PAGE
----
• A visitor levy set out mostly at the local level with some overarching national principles was supported by 42% of respondents to the consultation. Only 36% supported a wholly national framework and 22% supporting a hybrid option. A common theme raised by respondents was that any approach needed to offer enough flexibility for the differing requirements of each local authority area to be considered.
  • A levy based on a percentage of the total accommodation charge was preferred by the largest proportion of those responding to this question in the consultation as opposed to a flat fee model (per room per night or per person per night). The reasons given most frequently in support of a percentage basis of charge were that the percentage charge was fair or progressive given it is related to the ability of visitors to pay and those choosing to use more expensive accommodation would also pay more tax.
  • A percentage charge was also suggested to be well understood, and to be a method of calculation that is widely used elsewhere. Other points made in favour of a percentage charge included that it would reflect seasonal and geographical variations in accommodation prices and therefore be less distortive.
  • The majority of respondents felt the tax rate for a visitor levy should be set out in a national framework. It was further emphasised that decisions of local authorities should be based on robust evidence, potentially backed by independent economic impact assessments to inform the decision on an appropriate rate.
  • The consultation paper suggested that there are some groups for whom it would be unacceptable to impose a visitor levy under any circumstances. 78% of those answering the relevant question thought that all exemptions should be the same across Scotland.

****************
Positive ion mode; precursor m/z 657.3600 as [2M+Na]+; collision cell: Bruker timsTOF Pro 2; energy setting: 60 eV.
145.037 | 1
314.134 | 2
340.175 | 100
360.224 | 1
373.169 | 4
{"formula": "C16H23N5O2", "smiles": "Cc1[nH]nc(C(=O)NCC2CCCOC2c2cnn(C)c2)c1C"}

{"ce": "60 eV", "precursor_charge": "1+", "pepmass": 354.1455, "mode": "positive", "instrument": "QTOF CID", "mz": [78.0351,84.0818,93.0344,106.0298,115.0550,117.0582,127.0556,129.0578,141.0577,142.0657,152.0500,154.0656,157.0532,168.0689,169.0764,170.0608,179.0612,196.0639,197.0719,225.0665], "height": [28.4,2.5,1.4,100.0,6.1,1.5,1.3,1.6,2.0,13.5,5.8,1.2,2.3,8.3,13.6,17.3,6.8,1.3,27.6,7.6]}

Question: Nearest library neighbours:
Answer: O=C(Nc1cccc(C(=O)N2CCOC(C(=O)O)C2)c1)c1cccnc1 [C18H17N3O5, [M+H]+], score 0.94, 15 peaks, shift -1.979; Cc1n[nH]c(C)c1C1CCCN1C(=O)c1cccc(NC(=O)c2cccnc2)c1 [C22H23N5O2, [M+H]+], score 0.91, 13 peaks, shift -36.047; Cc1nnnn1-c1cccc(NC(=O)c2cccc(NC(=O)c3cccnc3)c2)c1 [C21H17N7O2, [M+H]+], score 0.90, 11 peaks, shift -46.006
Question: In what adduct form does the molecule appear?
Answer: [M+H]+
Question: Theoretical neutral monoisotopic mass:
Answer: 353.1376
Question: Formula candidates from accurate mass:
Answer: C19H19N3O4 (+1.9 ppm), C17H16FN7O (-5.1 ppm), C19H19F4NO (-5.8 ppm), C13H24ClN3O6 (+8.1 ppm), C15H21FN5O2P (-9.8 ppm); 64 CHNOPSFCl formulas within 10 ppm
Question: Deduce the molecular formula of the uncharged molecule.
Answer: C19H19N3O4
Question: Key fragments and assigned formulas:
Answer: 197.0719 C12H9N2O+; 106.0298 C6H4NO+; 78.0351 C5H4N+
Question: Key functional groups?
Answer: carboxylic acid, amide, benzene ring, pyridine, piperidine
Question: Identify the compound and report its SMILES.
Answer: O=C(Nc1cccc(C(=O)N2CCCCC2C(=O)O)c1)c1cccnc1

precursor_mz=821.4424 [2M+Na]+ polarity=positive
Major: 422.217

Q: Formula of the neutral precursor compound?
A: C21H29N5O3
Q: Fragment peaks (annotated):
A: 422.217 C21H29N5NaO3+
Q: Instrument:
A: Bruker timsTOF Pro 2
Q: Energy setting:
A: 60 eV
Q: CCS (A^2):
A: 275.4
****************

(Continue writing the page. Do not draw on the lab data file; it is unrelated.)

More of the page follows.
• The need for any remittance system to be set up in consultation with the industry and for this to involve accommodation providers of all types was suggested by respondents irrespective of their view on whether providers should be ultimately responsible for collection and remittance of a levy
  • A majority of respondents, 73% of those answering the relevant question, thought revenues from a visitor levy should be allocated to priorities articulated through local tourism strategies, where they exist.

3.3 Business

3.3.1 A number of businesses and business representative organisations participated in and contributed to the Scottish Government's National Discussion in 2018, both by attending round table discussions and providing written contributions. The evidence gathered and issues raised during the National Discussion process have informed the development of this BRIA.

3.3.2 This BRIA is also informed by business responses to the public consultation. Business responses to the consultation included 116 accommodation providers, 7 business organisations, 12 heritage and cultural organisations and 10 tourism and hospitality industry representative organisations.

3.3.3 In keeping with the specific requirements of the BRIA guidance, Scottish Government researchers also conducted 20 face-to-face interviews in 2019 with individual businesses from the overnight accommodation sector. These businesses were identified through engagement with the Association of Scottish Self Caterers, the Federation of Small Businesses, and UK Hospitality. We have also interviewed representatives of other sectors potentially affected by a visitor levy including Hostelling Scotland, and the Caravan and Motorhome Club. These discussions were focussed on improving the Scottish Government's understanding of the business compliance challenges which a visitor levy will present accommodation providers with, as well as other related concerns.

3.3.4 Following the pause in the legislation being brought forward due to the pandemic, a follow-up survey was issued to these businesses with a particular focus on understanding the compliance challenges associated with the specific proposals in the Visitor Levy Bill and to provide an evidence base to make reasonable assumptions to quantify the likely impacts on a range of different accommodation businesses of a visitor levy. More detail of the engagement is provided in section 6 of this BRIA.